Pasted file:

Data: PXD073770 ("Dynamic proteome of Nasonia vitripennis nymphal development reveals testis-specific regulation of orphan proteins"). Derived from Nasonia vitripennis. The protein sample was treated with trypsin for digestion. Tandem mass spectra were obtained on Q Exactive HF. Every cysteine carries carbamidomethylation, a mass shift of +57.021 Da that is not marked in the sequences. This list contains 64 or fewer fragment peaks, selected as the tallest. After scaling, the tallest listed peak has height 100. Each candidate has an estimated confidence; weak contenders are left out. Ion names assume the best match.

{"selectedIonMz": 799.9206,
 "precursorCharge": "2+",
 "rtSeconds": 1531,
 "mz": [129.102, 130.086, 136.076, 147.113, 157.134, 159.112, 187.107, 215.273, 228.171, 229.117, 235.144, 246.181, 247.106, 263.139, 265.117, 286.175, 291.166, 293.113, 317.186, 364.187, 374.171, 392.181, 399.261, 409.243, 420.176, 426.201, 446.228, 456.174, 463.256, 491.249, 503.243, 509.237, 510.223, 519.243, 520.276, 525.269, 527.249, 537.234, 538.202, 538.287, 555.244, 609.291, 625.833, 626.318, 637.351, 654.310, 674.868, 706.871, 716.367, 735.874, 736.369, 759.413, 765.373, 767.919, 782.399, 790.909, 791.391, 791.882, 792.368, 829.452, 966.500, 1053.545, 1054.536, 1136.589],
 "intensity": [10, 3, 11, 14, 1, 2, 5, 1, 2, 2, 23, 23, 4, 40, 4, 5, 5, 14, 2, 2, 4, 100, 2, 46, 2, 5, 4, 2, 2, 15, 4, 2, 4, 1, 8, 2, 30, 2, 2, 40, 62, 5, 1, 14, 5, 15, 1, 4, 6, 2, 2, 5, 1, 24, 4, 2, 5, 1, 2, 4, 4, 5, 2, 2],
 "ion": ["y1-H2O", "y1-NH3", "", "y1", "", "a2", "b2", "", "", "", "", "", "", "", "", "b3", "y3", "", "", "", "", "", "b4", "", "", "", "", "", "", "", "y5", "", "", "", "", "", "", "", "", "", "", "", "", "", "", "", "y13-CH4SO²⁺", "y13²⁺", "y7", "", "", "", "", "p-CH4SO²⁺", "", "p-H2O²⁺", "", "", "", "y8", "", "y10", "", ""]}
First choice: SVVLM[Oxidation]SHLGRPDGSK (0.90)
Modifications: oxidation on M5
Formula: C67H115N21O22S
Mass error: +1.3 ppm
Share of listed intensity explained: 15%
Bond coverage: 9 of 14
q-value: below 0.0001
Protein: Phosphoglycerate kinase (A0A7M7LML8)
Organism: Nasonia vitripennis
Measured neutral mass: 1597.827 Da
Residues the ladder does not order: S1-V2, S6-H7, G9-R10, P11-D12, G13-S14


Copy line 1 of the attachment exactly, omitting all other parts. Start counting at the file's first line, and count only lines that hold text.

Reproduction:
Data: PXD073770 ("Dynamic proteome of Nasonia vitripennis nymphal development reveals testis-specific regulation of orphan proteins"). Derived from Nasonia vitripennis. The protein sample was treated with trypsin for digestion. Tandem mass spectra were obtained on Q Exactive HF. Every cysteine carries carbamidomethylation, a mass shift of +57.021 Da that is not marked in the sequences. This list contains 64 or fewer fragment peaks, selected as the tallest. After scaling, the tallest listed peak has height 100. Each candidate has an estimated confidence; weak contenders are left out. Ion names assume the best match.